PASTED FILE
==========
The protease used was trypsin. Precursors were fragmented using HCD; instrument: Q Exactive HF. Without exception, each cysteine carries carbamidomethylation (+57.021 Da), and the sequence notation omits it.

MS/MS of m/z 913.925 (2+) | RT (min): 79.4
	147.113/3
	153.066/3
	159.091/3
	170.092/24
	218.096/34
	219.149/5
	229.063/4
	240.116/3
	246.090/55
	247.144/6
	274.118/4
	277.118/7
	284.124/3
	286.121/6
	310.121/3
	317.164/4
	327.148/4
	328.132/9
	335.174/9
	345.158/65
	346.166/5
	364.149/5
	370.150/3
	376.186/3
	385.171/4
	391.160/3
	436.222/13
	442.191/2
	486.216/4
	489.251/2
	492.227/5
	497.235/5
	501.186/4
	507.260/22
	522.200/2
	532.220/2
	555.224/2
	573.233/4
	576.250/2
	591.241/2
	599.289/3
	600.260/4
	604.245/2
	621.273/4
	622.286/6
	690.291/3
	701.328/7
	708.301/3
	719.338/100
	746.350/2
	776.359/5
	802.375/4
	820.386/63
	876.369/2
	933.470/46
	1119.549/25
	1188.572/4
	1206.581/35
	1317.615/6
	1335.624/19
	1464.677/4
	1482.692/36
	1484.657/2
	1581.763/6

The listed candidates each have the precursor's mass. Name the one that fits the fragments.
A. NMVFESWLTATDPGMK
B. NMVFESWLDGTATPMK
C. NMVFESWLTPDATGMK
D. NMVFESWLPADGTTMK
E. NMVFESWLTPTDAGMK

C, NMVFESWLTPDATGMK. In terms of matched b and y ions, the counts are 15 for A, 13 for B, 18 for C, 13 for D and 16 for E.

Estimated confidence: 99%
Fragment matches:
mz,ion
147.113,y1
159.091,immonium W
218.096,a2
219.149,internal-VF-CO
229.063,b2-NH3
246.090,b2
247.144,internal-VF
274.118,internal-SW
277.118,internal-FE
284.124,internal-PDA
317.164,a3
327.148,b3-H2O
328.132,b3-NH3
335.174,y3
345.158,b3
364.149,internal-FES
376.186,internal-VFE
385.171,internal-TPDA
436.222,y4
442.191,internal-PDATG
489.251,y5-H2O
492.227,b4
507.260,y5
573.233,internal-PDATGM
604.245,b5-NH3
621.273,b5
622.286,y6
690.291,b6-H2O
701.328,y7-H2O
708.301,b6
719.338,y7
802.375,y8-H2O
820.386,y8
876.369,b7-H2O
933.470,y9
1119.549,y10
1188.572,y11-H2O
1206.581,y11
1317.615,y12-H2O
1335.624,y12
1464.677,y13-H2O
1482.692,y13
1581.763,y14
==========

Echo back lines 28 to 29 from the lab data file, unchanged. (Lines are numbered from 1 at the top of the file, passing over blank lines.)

	391.160/3
	436.222/13